# Geometric Introduction to Markov Chain Monte Carlo

Geometric Introduction to Markov Chain Monte Carlo, MCMC is a foundational concept of machine learning. Animations in Excel provide simple conceptual understanding.

The objective of the course is to explain Markov Chain Monte Carlo (MCMC) in a manner that is simple to understand. This is achieved by using graphic animations.

MCMC is a probability technique to solve problems that could be considered ‘complex’ such as integration of multidimensional functions. In this course we focus on simple examples of MCMC and discuss how these simple examples can be extended to more complex problems.

There is limited mathematics contained in the explanations.

**SECTION 1. INTRODUCTION **

The Introduction section provides preliminary concepts without going into the MCMC algorithms. You will learn what is meant by Markov Chain Monte Carlo – which is broken down into two concepts: Markov Chain, and Monte Carlo. A Markov Chain is a process where the value of some variable depends on its previous value – rather than many of its previous values. A Monte Carlo process simply means a random process.

Before focusing on MCMC non-MCMC approaches are discussed, which here is called a linear process, where samples are not taken randomly but systematically. You will learn (at an overview level) the weaknesses and strengths of the systematic approach compared to MCMC.

Many texts on MCMC go straight into detailed mathematics. This course is different because it uses geometric animations to explain the concepts. In the introduction, you will learn the foundational basis for the graphic and animation methodology.

**1.1 Lecture 1 Introduction Lecture – What is Markov Chain Monte Carlo?**

You will learn what is meant by Markov Chain Monte Carlo – which is broken down into two concepts: Markov Chain, and Monte Carlo. A Markov Chain is a process where the value of some variable depends on its previous value – rather than many of its previous values. A Monte Carlo process simply means a random process.

In the lecture you will learn what is meant by a multivariate distribution and the scope of the course.

The course uses simple geometric applications and the strengths and weaknesses of this approach is discussed. In short the geometric approach is useful for a ‘first look’ at MCMC rather than an in-depth course.

The instructor is providing this course as he is actively developing Machine Learning algorithms. MCMC is a foundational methodology for Machine Learning. This course does not explain precisely how MCMC is used in Machine Learning, but you will learn that MCMC is a prerequisite for some later Machine Learning courses.

You will learn the difference between random sampling and systematic uniform sampling.

**1.2 Lecture 2 Main Workbook Setup**

The participant needs to set up the appropriate files in *Excel*. There are only three files used:

- MCMC.xlsm
- MCMC_Simple.xlsm
- Xlshape.bmp

MCMC.xlsm is the main file. You will learn how to ensure that macros are enabled. The software language used for the animations and simulations is *VBA*. You will be exposed to the code but not in depth. You will learn the concepts of how: the Freeform shape in *Excel* is read in; and how a mirror image in an external file is read in. By reading in the mirror external file one can identify the pixels of the Freeform shape.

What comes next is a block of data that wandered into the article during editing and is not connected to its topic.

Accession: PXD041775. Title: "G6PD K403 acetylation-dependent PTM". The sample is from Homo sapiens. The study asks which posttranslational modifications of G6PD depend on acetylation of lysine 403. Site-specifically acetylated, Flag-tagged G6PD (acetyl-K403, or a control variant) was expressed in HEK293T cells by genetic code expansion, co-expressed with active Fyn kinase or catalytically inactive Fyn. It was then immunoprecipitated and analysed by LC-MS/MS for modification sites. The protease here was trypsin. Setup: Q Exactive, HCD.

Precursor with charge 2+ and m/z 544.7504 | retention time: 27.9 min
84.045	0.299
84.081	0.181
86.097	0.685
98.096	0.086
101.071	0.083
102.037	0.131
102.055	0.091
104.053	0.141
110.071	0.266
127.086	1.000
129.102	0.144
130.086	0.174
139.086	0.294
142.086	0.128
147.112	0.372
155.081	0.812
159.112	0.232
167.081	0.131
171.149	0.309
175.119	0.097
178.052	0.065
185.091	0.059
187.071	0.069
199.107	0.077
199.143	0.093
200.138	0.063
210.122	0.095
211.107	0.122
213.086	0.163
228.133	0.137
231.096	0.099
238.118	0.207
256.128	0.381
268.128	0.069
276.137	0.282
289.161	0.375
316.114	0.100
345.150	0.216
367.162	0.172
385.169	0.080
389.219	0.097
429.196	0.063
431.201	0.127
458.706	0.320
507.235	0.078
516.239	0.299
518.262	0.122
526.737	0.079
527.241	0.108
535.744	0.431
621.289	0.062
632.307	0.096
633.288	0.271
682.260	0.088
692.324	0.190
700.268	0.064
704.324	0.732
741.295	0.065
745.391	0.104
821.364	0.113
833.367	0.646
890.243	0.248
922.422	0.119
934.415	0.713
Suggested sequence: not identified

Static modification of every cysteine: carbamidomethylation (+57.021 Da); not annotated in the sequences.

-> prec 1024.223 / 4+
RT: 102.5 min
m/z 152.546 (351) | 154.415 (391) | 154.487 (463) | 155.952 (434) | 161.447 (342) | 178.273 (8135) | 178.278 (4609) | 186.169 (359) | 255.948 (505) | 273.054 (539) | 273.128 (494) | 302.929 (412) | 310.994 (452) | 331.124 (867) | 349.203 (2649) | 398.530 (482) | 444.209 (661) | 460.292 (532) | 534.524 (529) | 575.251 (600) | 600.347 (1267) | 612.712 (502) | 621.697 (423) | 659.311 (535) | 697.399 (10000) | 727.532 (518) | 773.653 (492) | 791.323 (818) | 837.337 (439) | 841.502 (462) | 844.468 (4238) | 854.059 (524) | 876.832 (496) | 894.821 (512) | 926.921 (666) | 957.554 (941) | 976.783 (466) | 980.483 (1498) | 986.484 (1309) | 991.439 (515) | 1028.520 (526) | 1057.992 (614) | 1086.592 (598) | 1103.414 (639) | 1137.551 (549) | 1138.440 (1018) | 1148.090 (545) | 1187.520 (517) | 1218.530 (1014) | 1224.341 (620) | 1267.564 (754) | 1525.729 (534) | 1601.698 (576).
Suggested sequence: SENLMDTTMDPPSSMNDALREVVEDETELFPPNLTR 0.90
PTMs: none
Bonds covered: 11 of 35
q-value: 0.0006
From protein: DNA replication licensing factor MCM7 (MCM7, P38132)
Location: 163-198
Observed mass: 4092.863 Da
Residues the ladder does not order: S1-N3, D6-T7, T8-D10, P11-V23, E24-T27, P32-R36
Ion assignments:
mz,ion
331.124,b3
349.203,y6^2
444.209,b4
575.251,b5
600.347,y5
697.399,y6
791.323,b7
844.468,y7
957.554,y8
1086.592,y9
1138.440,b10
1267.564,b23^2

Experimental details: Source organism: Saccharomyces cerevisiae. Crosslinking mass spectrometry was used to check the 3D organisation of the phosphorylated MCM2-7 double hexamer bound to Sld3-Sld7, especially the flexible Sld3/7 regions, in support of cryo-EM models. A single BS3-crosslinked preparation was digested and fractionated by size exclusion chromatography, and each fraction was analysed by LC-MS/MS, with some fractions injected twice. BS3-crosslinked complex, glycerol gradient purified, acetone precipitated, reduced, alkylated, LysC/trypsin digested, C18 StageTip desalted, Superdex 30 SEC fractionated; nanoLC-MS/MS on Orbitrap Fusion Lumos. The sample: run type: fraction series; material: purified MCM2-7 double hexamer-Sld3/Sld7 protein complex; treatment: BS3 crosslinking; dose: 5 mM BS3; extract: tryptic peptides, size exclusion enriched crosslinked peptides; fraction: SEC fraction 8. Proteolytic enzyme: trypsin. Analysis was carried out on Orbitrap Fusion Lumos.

**1.3 Lecture 3 Linear Method**

A brief overview of a geometric MCMC simulation is provided. This simulation includes animation.

For the geometric case study you will learn how to apply a systematic (i.e. non-random) strategy.

You will learn the approach of applying the command buttons in MCMC.xlsm.

**1.4 Lecture 4 The Excel Animation**

In this lecture you will learn more about the process of tracking points (which is a form of animation) and identifying the position of each of the points created. You will also learn how to calculate the mean and variance of the created points.

**SECTION 2. SIMPLE MCMC**

There are two main MCMC algorithms considered in this course: Gibb Sampling and the Metropolis-Hastings algorithm. Gibbs Sampling is the main focus of this section. You will learn how Gibbs Sampling is related to random walk and some of the historic basis of Gibbs Sampling. You will learn some of the simple problems Gibbs sampling can be applied to – although the main focus is the geometric animation.

**2.1 Lecture 5 Random Walk**

A random walk is the simplest form of MCMC. So in this lecture you will learn how to apply a very simple MCMC algorithm. The random walk is a simple form of Gibbs Sampling. You will learn how the random walk is applied to the geometric shape, that is if a point chosen is outside the shape it is not accepted.

**2.2 Lecture 6 Gibbs Sampling discussion**

You will learn some of the history of Gibbs sampling. You will learn that MCMC existed centuries prior to MCMC being formally named as such. In addition, you will learn that Gibbs sampling was named after a theoretical mathematical physicist only because there are analogies between Gibbs sampling and theoretical physics. You will briefly consider simple MCMC problems such as gambling.

**2.3 Lecture 7 Probability in Markov Chains**

It is often difficult to read texts available on the internet because they do not explain the different types of probability functions that MCMC can be applied to. In this lecture you will learn the three classes of probability functions that are defined:

- The transition probability function